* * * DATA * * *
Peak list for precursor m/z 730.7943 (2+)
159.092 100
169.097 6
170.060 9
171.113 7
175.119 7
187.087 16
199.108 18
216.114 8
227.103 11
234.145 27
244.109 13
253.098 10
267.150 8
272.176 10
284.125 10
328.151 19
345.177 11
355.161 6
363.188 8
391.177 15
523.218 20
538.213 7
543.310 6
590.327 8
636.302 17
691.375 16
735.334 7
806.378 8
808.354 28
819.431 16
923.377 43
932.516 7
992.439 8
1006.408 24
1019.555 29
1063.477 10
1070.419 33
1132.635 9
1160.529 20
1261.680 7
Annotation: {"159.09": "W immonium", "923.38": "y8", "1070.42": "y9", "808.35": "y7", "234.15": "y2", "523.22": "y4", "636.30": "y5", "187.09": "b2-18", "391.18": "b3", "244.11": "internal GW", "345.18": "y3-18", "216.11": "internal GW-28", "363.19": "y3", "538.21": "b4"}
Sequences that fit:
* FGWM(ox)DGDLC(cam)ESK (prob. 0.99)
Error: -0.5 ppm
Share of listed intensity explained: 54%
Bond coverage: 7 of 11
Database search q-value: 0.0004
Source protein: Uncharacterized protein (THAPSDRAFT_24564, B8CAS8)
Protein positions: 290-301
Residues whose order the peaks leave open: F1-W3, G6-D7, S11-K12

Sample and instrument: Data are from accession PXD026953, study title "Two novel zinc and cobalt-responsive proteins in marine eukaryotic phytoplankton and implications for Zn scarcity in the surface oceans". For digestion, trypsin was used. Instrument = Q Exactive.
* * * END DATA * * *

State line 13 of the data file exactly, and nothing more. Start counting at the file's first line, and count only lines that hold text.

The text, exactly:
253.098 10